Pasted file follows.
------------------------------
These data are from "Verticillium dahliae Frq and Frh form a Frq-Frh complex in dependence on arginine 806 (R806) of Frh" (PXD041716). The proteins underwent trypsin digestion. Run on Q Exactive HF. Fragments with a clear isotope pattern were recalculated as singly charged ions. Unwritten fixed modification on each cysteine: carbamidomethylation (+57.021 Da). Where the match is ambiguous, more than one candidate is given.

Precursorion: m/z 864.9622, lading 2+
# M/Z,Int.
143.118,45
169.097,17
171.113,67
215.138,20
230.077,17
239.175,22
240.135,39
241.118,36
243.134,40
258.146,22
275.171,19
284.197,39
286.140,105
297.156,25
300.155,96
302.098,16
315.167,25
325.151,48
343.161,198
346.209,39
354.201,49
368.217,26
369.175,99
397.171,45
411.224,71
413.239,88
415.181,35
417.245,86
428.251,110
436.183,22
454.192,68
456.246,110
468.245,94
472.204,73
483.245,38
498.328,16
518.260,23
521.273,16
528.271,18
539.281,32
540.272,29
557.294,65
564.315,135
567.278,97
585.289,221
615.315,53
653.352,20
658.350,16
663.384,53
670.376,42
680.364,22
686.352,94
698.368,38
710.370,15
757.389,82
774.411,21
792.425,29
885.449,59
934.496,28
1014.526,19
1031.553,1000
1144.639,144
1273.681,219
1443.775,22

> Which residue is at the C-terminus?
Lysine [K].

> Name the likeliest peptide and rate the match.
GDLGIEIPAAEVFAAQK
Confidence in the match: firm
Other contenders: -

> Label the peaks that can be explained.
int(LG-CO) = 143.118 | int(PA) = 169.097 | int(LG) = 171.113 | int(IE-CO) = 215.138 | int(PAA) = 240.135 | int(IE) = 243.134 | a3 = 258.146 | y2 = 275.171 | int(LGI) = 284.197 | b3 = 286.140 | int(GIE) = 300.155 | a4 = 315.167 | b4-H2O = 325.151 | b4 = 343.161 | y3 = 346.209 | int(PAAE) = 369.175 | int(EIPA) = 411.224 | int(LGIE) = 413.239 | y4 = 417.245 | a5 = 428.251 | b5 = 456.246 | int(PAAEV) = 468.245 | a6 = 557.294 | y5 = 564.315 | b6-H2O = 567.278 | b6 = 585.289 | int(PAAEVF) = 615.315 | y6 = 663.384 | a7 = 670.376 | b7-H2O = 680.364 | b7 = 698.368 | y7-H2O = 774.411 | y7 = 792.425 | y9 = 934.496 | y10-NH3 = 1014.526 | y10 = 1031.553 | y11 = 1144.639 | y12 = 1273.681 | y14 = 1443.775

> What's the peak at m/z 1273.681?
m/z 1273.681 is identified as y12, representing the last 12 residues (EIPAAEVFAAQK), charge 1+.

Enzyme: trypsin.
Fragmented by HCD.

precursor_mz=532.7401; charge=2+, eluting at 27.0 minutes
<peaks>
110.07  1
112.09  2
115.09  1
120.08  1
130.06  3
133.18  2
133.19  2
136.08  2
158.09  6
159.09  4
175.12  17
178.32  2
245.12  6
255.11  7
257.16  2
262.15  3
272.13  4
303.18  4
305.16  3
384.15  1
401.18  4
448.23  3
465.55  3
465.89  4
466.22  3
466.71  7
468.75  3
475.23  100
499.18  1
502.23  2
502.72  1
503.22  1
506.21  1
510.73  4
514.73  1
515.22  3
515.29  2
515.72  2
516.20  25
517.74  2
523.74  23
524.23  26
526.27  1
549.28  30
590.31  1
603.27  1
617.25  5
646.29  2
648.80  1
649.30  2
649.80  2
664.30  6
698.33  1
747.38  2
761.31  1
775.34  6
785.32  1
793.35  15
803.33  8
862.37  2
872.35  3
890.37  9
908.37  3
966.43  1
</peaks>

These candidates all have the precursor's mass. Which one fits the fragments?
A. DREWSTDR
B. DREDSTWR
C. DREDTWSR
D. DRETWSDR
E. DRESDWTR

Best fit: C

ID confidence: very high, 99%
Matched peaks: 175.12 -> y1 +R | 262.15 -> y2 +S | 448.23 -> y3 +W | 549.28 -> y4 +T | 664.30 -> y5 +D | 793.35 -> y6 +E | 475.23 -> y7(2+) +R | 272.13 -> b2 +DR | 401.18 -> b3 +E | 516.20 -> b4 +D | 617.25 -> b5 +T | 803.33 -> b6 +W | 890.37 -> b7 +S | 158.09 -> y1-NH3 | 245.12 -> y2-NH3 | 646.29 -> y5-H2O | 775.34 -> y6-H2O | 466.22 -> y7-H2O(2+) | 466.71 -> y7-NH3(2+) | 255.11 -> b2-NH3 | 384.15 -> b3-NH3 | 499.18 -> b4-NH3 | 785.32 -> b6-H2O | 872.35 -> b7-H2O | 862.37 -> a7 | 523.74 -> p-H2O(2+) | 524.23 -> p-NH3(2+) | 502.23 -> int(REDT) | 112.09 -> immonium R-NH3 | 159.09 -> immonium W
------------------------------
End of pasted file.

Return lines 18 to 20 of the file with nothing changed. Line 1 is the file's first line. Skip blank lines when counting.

300.155,96
302.098,16
315.167,25